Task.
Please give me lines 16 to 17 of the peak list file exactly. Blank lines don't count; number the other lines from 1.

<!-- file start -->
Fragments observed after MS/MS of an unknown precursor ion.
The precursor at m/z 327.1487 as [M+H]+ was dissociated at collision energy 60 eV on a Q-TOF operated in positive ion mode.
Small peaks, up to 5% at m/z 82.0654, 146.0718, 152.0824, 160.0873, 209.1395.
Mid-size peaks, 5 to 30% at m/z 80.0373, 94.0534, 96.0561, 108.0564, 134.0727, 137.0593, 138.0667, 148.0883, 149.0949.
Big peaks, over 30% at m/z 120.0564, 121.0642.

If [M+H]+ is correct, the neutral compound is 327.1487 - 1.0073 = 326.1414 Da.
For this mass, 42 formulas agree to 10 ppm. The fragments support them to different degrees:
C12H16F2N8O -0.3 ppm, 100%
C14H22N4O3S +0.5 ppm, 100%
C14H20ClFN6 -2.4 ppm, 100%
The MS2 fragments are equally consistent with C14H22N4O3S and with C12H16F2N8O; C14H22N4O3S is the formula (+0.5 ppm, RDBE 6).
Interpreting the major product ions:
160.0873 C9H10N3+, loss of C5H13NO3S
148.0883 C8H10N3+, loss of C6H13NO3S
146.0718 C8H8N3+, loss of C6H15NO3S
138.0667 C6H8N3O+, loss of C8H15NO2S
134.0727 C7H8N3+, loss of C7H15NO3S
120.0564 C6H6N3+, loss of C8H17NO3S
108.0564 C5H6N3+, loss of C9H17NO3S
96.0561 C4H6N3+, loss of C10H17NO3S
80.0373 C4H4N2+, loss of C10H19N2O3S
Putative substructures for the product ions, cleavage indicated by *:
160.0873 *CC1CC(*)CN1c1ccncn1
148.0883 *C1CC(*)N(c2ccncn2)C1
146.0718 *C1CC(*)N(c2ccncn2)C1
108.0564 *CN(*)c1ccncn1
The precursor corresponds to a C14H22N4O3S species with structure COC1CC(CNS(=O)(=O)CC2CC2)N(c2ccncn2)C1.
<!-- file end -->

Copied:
138.0667 C6H8N3O+, loss of C8H15NO2S
134.0727 C7H8N3+, loss of C7H15NO3S